The solidarity movement “#MeToo” has struck a viral match in the courageous hearts of women around the world. It has revealed a plethora of tales of sexual assault being perpetrated in the workplaces, the church and now, also the mosque.
Subsequently, setting alight a frenzy of new hashtags which break the race, class, gender and faith lines to expose sexual harassment in what one might consider to be the most safe and sacred of spaces (i.e. #ChurchMeToo and #MosqueMetoo).
The phrase was created by grass-roots activist Tarana Burke and became popularised by high-profile celebrities. In October 2017, actress Alyssa Milano took to the twittersphere, stumbling along the phrase and began urging women to voice there personal stories. What transpired was an extraordinary outpouring of pain. This was aided through allegations of sexual misconduct by disgraced movie producer Harvey Weinstein.
Hollywood stars did much to show their encouragement, dressed in black to champion the Golden Globes with their support. This create a torrent trend within the social media scene.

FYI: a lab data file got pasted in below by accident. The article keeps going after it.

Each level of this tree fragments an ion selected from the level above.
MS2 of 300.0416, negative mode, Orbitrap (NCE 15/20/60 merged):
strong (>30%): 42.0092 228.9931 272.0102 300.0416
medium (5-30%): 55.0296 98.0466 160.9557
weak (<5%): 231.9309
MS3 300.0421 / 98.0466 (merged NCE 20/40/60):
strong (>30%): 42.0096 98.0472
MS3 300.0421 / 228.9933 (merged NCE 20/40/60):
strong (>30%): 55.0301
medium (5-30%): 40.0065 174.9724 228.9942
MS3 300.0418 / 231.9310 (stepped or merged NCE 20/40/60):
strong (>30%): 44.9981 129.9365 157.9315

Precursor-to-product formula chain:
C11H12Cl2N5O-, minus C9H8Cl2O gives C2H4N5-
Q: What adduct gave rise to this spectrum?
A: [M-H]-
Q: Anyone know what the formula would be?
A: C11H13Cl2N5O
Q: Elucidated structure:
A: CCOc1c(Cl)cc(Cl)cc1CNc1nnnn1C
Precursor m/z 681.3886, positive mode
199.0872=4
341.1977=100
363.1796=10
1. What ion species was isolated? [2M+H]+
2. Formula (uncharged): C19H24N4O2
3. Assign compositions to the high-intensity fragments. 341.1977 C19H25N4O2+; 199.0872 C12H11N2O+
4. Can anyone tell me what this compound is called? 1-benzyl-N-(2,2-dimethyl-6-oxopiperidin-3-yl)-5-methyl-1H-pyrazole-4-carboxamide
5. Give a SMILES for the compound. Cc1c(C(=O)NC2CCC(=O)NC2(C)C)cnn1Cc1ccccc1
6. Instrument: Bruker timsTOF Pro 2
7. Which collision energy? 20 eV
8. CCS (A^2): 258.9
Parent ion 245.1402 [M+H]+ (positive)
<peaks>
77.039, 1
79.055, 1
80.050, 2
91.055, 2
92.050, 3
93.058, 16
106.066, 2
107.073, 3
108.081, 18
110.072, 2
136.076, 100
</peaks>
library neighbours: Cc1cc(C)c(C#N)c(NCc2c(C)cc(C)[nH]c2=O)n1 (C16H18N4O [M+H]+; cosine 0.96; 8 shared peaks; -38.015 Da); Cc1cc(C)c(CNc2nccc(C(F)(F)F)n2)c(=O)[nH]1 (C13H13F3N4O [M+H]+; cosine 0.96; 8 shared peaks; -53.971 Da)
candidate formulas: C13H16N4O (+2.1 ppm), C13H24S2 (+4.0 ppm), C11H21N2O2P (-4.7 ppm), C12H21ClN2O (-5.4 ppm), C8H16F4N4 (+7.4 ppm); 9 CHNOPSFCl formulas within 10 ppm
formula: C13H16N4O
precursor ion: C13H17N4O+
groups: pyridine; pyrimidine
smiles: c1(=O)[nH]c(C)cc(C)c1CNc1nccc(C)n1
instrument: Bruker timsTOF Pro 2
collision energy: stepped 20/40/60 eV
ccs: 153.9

Tarana Burke says, “there is inherent strength in agency”.
Sexual assault often described by physiologists as establishing an asymmetrical power dynamic of dominate and control. The #MeToo campaign, she says, is about reclaiming a victim’s voice or power.
Yet within our very own Muslim community, a disturbing revelation has come out of the woodwork. The mosque of all places, a place of peace; is not immune to the lewdness of predatory abuse.
These revelations became public when Sabica Khan, a young Pakistani woman took to social media to share her harrowing experiences of being sexually harassed whilst performing the Islamic pilgrimage in the city of Makkah.
During the tawaaf, Sabina reported how petrified she felt after being groped numerous times in public.
“I felt so violated” she said.
“My entire experience at the holy city (was)… overshadowed by this horrible incident.”
Having experienced the same abuse, Mona Eltahawy an Egyptian activist started the twitter thread #MosqueMeToo. Yet, what is most powerful about this movement is how brave these ladies truly are.
Muslim women are speaking up and holding men accountable. It is clear that men are at the centre of combatting predatory abuse, particularly our religious leaders. As no one is infallible in the eyes of Allah.
Ultimately, there is something more important than covering up. Modesty and respect are intrinsically at the heart of the Islamic faith, but clearly, sexual assault is a universal crime.
This is not a moment to be frightful. Our community has to step up and be made accountable, in order to safeguard our daughters, sisters and mothers.